Engles wrote in 1884, “The modern individual family is founded upon the open or concealed domestic slavery of the wife.” Today, the unpaid work done by women in the home (cooking, cleaning, childcare, care of the elderly etc) is estimated to be worth $10.8 TRILLION a year – this is three times the size of the tech industry. Capitalism is reliant upon the dual exploitation of women, as underpaid workers and unpaid domestic carers. In this book, Engles explains how and why this scenario has come about – what role the nuclear family fulfils in capitalist society and the connection between women’s oppression and the development of class society.
Teamster Rebellion – Farrell Dobbs
I’m going to be honest, I had goosebumps a good 80% of the time when reading this. It is an account of the strikes and union organising drive that the men and women of Teamsters Local 574 carried out in Minnesota in 1934, with the aim to win better living and working conditions. They achieved this and more, paving the way for a continent-wide rise of the CIO as a fighting social movement. For the duration of the strike, the workers ran the city – no trucks moved without their say, canteens, laundrettes, and hospitals were set up by and run by the workers. They made Minneapolis a union town, defeating not only the trucking bosses but also the strikebreaking efforts of the federal governments. Teamster Rebellion provides a clear and inspiring example of how the determination, sense of self-sacrifice and power of the working class when united and put into action is absolutely unstoppable.
Ten Days That Shook the World – John Reed
There are very few events which are as deliberately distorted as the Russian Revolution in 1917. Many try to suggest that what happened during these days was an undemocratic, authoritarian, violent coup – but this book, written by Reed (a US journalist in Petrograd at the time) captures what really happened. Containing reports of speeches both by leaders and the comments of bystanders and workers involved, Reed describes what actually unfolded when the proletariat, soldiers, sailors, and peasants united to rid themselves of an oppressive regime.
Revolution and Counter Revolution in Spain – Felix Morrow
Whilst providing a historical account of the events of the Spanish Civil War, Morrow outlines numerous lessons that socialists today can learn from – including a succinct definition of what fascism is and what it represents. It describes the heroic struggles waged by the workers and peasants which, in Trotsky’s words, could have carried through ten revolutions. Morrow describes in detail the failures of the anarchists and the rotten role of the Stalinists in undermining the will and potential of the working class to defeat fascism through the struggle for a socialist society, and theorizes on the alternative paths that should have been taken. A study of these tragic events can equip us with the knowledge on how to avoid them in the future.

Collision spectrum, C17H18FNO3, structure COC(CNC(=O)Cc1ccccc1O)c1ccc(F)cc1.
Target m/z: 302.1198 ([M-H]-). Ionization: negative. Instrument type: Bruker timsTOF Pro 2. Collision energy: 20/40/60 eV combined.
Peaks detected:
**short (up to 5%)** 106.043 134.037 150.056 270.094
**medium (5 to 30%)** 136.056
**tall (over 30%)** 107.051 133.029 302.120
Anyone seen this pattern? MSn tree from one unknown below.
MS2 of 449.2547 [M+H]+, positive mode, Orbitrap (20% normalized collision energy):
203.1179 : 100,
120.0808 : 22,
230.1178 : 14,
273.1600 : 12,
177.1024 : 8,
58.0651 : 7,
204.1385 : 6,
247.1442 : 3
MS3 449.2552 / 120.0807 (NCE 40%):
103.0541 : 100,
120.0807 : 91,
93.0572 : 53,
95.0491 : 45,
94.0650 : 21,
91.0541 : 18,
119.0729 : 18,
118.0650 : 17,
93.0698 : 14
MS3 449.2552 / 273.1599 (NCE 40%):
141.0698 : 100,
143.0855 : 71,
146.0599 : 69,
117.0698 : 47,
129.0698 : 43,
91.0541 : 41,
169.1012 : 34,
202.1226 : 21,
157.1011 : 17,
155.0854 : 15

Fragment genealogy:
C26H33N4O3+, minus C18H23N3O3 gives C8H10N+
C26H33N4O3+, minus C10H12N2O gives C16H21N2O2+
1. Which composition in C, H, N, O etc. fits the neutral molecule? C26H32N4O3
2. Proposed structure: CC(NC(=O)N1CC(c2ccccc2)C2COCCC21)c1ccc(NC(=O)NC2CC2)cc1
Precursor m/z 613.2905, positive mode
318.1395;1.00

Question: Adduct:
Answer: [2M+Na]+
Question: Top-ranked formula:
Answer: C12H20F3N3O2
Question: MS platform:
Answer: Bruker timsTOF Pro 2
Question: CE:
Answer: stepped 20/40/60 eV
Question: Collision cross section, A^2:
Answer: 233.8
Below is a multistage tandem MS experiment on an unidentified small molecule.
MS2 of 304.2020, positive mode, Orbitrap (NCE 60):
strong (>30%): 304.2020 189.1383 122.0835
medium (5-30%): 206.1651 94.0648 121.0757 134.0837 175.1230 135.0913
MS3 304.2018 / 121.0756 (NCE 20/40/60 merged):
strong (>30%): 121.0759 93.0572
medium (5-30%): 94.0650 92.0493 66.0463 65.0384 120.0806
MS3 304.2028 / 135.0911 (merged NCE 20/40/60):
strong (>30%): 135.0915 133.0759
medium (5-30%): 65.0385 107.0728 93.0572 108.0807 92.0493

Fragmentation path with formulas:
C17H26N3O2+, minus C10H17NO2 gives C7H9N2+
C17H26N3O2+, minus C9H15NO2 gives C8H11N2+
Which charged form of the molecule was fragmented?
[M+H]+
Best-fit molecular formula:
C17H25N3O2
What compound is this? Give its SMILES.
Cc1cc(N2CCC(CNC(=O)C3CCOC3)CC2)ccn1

Love on the Dole – Walter Greenwood
Maybe you want to take a break from the non-fiction for a while – so I’ve got you covered with these next two books.
Love on the Dole is based loosely on Greenwood’s upbringing in a slum in Salford in the 1930s. It is centred on working-class life in the estate during the period of soaring unemployment and the introduction of the draconian Means Test. In following the Hardcastle family through their days, the novel deals with issues of poverty – exploitation at the hands of the bosses, bookies and pawnbrokers, and generally illustrates how working-class people lived their lives in the face of it all. From how they spent their spare time, to romances and holidays. It also provides an account of how working class people had each other’s backs against the dire conditions they faced.
For those with extra time on their hands, it’s also very interesting to look at how and why aspects of this book were censored before being adapted into a film.
Germinal – Émile Zola
“Buried like moles beneath the crushing weight of the earth, and without a breath of fresh air in their burning lungs, they simply went on tapping.”
This story is based on a coal mining community in Northern France in the 1860s. The book title refers to the way the coal miners were the ‘seeds’ – or agents – for change. Zola tried to get across how coal miners challenged their terrible working and living conditions by coming together and going on strike. You can see the gradual steps of the workers coming to realise how unfairly they are being treated and how they must do something about it. Zola did a lot of research before writing this book, including taking trips underground and talking at length with miners, meaning the language and descriptions used really brings the story to life – you feel like you’re standing shoulder to shoulder with them, physically and metaphorically.
There are countless other books and pamphlets that we could recommend to those interested in finding out about socialist ideas. Maybe you have some recommendations of your own, if so let us know! As Marx said ‘philosophers have only interpreted the world, the point is to change it.” So yes, spend this time in lockdown reading and learning, but also get active and discuss with socialists about how we can put these ideas into action.